As a prison guard, Shane Bauer saw scenes that came straight from hell. Inmates stabbed each other. They lit fires to protest their conditions. They endured the sting of pepper spray. They clamored for the necessities of human existence. And they berated and threatened him, altering the chemistry in his brain, rendering him edgy and belligerent, making him question his very identity.
He got paid nine dollars an hour. He later got a one-dollar raise, which meant he was making the same wage as workers at the local Walmart.
In American Prison, Bauer describes his four-month stint at Winn Correctional Center in Louisiana, a facility run by Corrections Corporation of America (now called CoreCivic). An undercover reporter, he meticulously and evocatively described the deprivations of this prison in a National Magazine Award-winning article for Mother Jones. Bauer’s book elaborates upon this experience and provides a deeper history of for-profit prisons.
Bauer brings a unique perspective to incarceration. In 2009, he and two fellow Americans were hiking in Iraqi Kurdistan and unwittingly drifted across the Iranian border. In a saga of international political intrigue, he spent two years in Iran’s notorious Evin Prison, struggling to preserve his hope and sanity. (His 2014 book about the experience, co-written with his fellow prisoners Joshua Fattal and Sarah Shourd, is A Sliver of Light.)
When applying for the job at Winn Correctional Center in 2014, Bauer envisioned himself as a voice for justice. Seeking the highest profit margins, prisons run by CCA routinely cut corners. Their bare-bones staff lacks the resources to maintain order, prisoners receive terrible health care, and officers ignore basic standards for security checks and prisoner welfare. The audit process by the American Correctional Association is a farce.
Knowing all this going in, Bauer nevertheless felt the job’s pressures changing him. He felt isolated and conflicted. At times, he and a prisoner could see each other as flesh-and-blood people, but later the experience would make him question whether he was being exploited. Instead of decrying the flawed structure of for-profit imprisonment, he directed his fury at the prisoners themselves.
“It is getting in my blood,” he writes in American Prison, which sometimes unfolds in the present tense, like a series of journal entries. “The boundary between pleasure and anger is blurring. To shout makes me feel alive. I take pleasure in saying no to prisoners.” He describes the pleasure of meting out small punishments, the thrill he felt at the prospect of a riot. “Everyone would be coughing and gasping, including me, and it would be good because it would be action. All that matters anymore is action.”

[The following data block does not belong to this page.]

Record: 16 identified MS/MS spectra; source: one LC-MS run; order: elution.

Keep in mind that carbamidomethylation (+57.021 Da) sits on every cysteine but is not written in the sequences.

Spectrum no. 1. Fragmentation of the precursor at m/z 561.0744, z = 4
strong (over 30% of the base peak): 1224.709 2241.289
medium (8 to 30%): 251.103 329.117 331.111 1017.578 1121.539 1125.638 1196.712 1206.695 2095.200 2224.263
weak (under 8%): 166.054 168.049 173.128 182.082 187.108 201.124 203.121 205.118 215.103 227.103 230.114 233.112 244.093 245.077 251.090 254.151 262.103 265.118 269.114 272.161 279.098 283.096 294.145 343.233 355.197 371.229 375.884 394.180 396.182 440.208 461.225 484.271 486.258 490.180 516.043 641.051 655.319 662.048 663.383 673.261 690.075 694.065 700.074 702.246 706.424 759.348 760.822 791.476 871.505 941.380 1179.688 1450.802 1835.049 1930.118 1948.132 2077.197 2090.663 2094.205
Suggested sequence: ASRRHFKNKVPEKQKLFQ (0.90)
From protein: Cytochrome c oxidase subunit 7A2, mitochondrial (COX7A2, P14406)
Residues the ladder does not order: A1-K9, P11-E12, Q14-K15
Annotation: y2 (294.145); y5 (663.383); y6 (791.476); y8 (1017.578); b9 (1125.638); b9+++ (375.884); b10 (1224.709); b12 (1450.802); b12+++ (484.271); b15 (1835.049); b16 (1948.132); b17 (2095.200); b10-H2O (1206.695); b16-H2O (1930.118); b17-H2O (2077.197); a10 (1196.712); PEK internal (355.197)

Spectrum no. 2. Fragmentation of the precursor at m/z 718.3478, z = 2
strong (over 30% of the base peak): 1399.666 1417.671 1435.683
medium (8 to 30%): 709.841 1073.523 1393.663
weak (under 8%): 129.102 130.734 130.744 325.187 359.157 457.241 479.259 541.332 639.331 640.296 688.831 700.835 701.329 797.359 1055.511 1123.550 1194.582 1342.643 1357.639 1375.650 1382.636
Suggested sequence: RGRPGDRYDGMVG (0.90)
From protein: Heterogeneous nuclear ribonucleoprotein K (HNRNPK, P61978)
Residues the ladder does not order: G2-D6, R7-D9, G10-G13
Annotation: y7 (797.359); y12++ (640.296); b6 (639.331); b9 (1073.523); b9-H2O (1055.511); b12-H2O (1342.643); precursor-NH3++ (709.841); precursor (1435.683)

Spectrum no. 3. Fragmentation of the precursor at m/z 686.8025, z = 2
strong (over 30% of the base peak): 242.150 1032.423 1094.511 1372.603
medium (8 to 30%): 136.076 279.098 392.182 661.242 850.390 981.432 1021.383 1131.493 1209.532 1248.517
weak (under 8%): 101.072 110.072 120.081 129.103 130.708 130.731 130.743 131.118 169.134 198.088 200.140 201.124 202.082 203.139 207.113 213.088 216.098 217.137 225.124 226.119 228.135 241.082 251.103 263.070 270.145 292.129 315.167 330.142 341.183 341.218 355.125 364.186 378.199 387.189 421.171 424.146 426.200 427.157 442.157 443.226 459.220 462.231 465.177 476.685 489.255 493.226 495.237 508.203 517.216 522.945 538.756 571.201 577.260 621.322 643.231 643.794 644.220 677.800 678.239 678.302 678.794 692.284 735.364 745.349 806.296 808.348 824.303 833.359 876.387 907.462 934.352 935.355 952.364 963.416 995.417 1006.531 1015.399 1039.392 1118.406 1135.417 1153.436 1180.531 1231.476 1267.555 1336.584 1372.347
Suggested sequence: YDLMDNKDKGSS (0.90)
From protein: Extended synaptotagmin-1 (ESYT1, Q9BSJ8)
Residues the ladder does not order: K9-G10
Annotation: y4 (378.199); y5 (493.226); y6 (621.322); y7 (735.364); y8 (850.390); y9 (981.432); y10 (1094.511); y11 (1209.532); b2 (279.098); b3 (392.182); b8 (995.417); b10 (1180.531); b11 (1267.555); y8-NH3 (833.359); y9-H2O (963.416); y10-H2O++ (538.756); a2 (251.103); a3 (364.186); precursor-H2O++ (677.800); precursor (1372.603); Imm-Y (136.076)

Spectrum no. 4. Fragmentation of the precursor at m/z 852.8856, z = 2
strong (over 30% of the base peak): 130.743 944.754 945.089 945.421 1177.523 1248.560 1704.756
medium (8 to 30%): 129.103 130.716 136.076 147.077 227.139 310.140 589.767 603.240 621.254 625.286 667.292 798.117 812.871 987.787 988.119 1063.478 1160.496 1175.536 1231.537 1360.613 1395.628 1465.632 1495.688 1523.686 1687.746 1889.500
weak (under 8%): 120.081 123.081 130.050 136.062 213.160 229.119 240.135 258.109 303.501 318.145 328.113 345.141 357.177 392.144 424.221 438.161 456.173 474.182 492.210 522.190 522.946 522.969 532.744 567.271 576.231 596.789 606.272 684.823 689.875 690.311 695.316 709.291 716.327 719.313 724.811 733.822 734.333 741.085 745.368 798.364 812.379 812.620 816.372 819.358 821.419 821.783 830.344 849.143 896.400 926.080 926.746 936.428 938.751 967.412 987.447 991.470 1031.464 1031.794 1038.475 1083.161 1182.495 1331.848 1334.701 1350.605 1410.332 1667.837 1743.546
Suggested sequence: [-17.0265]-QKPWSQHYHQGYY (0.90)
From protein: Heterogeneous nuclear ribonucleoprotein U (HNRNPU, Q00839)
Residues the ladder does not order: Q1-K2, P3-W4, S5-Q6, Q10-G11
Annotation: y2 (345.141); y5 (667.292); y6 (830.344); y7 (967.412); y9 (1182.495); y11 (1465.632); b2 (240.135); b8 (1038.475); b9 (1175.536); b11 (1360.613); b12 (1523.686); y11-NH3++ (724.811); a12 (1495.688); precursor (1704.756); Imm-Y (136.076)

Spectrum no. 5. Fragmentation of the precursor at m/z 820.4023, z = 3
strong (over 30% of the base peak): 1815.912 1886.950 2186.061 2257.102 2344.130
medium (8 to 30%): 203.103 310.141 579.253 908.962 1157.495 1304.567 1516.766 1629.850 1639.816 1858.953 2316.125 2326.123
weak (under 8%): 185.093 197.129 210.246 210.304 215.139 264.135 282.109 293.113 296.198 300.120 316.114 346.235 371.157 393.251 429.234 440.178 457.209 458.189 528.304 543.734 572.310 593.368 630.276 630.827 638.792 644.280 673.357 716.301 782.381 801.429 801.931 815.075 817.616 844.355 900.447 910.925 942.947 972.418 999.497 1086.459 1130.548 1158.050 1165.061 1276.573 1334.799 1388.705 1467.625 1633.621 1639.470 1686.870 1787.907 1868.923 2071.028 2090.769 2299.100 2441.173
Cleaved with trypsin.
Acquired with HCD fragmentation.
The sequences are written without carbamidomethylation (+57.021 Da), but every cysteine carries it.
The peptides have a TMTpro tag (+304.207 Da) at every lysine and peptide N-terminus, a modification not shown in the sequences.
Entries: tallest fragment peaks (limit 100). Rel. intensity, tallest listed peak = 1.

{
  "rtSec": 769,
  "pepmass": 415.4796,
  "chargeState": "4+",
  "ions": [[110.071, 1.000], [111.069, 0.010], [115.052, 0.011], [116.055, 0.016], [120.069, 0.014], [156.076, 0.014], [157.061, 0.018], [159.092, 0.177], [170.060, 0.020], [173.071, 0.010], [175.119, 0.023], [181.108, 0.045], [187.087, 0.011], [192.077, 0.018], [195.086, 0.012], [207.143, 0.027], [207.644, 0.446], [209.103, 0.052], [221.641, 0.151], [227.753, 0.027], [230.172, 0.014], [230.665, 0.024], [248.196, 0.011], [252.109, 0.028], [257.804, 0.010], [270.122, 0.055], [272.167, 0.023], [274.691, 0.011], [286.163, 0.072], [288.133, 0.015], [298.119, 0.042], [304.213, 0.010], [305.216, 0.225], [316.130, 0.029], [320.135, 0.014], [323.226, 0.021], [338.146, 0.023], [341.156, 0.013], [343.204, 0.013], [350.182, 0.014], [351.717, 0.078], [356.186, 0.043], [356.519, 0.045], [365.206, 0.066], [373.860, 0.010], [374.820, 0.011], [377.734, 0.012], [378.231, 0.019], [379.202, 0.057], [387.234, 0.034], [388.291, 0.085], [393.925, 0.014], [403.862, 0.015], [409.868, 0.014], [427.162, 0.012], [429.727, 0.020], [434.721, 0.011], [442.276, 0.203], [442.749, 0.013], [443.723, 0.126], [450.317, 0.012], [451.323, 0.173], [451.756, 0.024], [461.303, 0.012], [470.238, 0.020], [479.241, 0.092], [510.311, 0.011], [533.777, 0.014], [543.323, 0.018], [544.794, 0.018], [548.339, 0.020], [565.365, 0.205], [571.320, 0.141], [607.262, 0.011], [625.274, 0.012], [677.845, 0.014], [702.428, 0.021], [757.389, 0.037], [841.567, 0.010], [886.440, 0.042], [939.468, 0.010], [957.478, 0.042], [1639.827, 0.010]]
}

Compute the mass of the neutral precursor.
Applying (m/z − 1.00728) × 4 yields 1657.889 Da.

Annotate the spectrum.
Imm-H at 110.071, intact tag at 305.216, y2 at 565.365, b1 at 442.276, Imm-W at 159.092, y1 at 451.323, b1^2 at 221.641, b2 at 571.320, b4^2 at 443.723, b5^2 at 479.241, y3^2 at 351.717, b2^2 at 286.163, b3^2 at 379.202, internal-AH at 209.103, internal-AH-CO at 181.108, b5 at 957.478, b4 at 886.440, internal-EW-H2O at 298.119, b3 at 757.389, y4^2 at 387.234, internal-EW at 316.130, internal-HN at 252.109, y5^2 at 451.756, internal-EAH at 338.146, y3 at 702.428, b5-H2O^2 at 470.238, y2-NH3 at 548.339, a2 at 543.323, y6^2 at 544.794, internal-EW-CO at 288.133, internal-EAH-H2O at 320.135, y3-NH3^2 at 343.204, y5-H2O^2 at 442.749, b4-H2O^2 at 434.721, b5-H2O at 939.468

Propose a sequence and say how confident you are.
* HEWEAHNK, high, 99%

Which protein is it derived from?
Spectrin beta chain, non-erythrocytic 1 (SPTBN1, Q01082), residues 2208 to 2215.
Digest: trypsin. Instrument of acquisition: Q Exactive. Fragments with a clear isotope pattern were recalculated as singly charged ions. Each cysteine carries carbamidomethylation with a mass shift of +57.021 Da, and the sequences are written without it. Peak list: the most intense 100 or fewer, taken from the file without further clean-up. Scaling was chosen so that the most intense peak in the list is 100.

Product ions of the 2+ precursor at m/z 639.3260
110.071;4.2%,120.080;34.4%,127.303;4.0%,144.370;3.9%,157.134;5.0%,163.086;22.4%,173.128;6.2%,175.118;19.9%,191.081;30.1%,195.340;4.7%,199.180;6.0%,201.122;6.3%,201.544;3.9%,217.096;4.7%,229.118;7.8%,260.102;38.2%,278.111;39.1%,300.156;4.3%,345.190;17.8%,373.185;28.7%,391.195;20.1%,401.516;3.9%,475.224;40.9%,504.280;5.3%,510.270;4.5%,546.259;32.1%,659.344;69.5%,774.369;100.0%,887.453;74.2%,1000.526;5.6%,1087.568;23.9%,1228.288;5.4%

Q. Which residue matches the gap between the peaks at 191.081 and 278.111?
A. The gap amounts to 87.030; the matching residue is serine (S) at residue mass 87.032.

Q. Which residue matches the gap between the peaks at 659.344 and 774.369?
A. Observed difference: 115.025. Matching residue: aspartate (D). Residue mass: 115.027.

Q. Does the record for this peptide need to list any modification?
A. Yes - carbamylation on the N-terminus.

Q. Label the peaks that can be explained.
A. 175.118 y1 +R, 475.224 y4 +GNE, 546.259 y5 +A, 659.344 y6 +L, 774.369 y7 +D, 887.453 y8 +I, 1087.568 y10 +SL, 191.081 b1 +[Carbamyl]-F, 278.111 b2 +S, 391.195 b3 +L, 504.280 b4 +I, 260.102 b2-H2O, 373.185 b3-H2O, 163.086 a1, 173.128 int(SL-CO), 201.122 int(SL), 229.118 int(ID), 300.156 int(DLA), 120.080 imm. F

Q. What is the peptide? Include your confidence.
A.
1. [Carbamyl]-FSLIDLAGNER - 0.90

Bauer intersperses these searing first-person accounts with a history of the private-prison system. Convict labor dates to colonial-era settlement, and the practice thrived in the mid-nineteenth century. In 1865 the Thirteenth Amendment to the U.S. Constitution banned slavery “except as a punishment for a crime.” Plantation owners and industrial interests exploited that loophole, building empires on the backs of dirt-cheap labor who could be literally worked to death.
American Prison paints a damning portrait of T. Don Hutto, co-founder and former CEO of the corporation. In 1971 Hutto took over Arkansas prisons from a reform-minded administrator. Under his own brutal regime, those prison farming operations became profitable. In 1983, in Nashville, he started CCA. He then became head of the American Correctional Association, which accredited CCA. Under the logic of private business, state governments pay CoreCivic to take their prisoners, and the corporation keeps its own costs to a minimum while simultaneously requiring occupancy guarantees that keep its prisons filled. In 2018 Hutto earned $4 million.
A 2016 Department of Justice report stated that private prisons had higher levels of violence, offered fewer correctional programs, and failed to save substantial costs; consequently, the federal government ceased contracting with private prisons. Yet in early 2017, new attorney general Jeff Sessions reversed that decision. CoreCivic’s stock prices again rose.
Of the 1.5 million prisoners in the United States, approximately 130,000 are in privately-run prisons. Bauer holds out little hope of any legitimate reform: “If CCA raised guards’ wages, hired enough staff, and provided adequate staff, it would lose its profit margins,” he writes. “If, on the other hand, states raised their rates to cover the costs of reforms, they would no longer be saving money, which means there would be no reason for them to rely on private companies to run their prisons.” As American Prison tragically makes clear, the weight of this paradox lands on the shoulders of the people in the prison system.
Aram Goudsouzian chairs the history department at the University of Memphis. His most recent book is Down to the Crossroads: Civil Rights, Black Power, and the Meredith March Against Fear.